loading...

Deploy ASP.NET Core Web API to Fly via Docker

solrevdev profile image John Smith Originally published at solrevdev.com on ・6 min read

In my last post I deployed the standard Blazor template over to vercel static site hosting.

In the standard template, the FetchData component gets its data from a local sample-data/weather.json file via an HttpClient.

forecasts = await Http.GetFromJsonAsync<WeatherForecast[]>("sample-data/weather.json");

I wanted to upgrade this by replacing that call to the local json file with a call to an ASP.NET Core Web API backend.

Unfortunately unlike in the version 1 days of zeit where you could deploy Docker based apps to them vercel now offer serverless functions instead but do not support .NET.

So, as an alternative, I looked at fly.io.

I first used them in 2017 before GitHub supported HTTPS/SSL for custom domains by using them as middleware to provide this service.

Since then they now support deploying Docker based app servers which works in pretty much the same way as zeit used to.

Perfect!

Backend

So, the plan was to create a backend to replace the weather.json file, deploy and host it via Docker on fly.io and point my vercel hosted blazor website to that!

First up I created a backend web API using the dotnet new template and added that to my solution.

Fortunately, the .NET Core Web API template comes out of the box with a /weatherforecast endpoint that returns the same shape data as the sample_data/weather.json file in the frontend.

dotnet new webapi -n backend
dotnet sln add backend/backend.csproj

Next, I needed to tell my web API backend that another domain (my vercel hosted blazor app) would be connecting to it. This would fix any CORS related error messages.

So in backend/Program.cs

private readonly string _myAllowSpecificOrigins = "_myAllowSpecificOrigins";

public void ConfigureServices(IServiceCollection services)
{
    services.AddCors(options =>
    {
        options.AddPolicy(name: _myAllowSpecificOrigins,
                        builder =>
                        {
                            builder.WithOrigins("https://blazor.now.sh",
                                                "https://blazor.solrevdev.now.sh",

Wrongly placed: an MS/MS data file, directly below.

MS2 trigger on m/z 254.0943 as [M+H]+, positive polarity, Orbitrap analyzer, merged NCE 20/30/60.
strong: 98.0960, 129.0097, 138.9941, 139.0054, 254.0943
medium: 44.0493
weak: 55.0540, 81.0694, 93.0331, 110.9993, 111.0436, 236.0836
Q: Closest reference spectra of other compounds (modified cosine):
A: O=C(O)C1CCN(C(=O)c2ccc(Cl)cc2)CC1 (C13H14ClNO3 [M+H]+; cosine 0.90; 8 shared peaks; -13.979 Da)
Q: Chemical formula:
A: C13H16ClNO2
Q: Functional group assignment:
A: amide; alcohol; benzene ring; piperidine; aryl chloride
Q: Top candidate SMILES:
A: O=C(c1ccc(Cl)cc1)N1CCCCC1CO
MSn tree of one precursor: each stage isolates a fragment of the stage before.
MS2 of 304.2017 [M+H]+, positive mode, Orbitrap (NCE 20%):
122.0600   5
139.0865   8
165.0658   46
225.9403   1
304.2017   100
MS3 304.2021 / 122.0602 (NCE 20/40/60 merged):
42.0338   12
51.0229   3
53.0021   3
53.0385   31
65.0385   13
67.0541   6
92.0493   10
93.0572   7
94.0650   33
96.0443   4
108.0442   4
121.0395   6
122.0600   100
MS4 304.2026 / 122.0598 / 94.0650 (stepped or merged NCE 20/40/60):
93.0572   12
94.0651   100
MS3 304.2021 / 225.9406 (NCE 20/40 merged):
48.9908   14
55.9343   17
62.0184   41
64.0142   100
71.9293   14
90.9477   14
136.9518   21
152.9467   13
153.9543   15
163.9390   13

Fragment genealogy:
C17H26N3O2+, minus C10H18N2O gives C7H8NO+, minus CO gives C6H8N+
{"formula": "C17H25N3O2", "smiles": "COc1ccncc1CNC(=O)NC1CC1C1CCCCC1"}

"https://localhost:5001",
                                                "http://localhost:5000");
                        });
    });

    services.AddControllers();
}

// This method gets called by the runtime. Use this method to configure the HTTP request pipeline.
public void Configure(IApplicationBuilder app, IWebHostEnvironment env)
{
    if (env.IsDevelopment())
    {
        app.UseDeveloperExceptionPage();
    }

    app.UseHttpsRedirection();

    app.UseRouting();

    app.UseCors(policy =>
                policy
                    .WithOrigins("https://blazor.now.sh",
                                    "https://blazor.solrevdev.now.sh",
                                    "https://localhost:5001",
                                    "http://localhost:5000")
                    .AllowAnyMethod()
                    .WithHeaders(HeaderNames.ContentType));

    app.UseAuthorization();

    app.UseEndpoints(endpoints => endpoints.MapControllers());
}

Docker

Now that the backend project is ready it was time to deploy it to https://fly.io/.

From a previous project, I already had a handy dandy working Dockerfile I could re-use so making sure I replaced the name of dotnet dll and ensured I was pulling a recent version of .NET Core SDK

Dockerfile

FROM mcr.microsoft.com/dotnet/core/sdk:3.1 AS build
# update the debian based system
RUN apt-get update && apt-get upgrade -y
# install my dev dependacies inc sqllite and curl and unzip
RUN apt-get install -y sqlite3
RUN apt-get install -y libsqlite3-dev
RUN apt-get install -y curl
RUN apt-get install -y unzip
# not sure why im deleting these
RUN rm -rf /var/lib/apt/lists/*

# add debugging in a docker tooling - install the dependencies for Visual Studio Remote Debugger
RUN apt-get update && apt-get install -y --no-install-recommends unzip procps
# install Visual Studio Remote Debugger
RUN curl -sSL https://aka.ms/getvsdbgsh | bash /dev/stdin -v latest -l ~/vsdbg
WORKDIR /app/web

# layer and build
COPY . .
WORKDIR /app/web
RUN dotnet restore

# layer adding linker then publish after tree shaking
FROM build AS publish
WORKDIR /app/web
RUN dotnet publish -c Release -o out

# final layer using smallest runtime available
FROM mcr.microsoft.com/dotnet/core/aspnet:3.1 AS runtime
WORKDIR /app/web
COPY --from=publish app/web/out ./

# expose port and execute aspnetcore app
EXPOSE 5000
ENV ASPNETCORE_URLS=http://+:5000
ENTRYPOINT ["dotnet", "backend.dll"]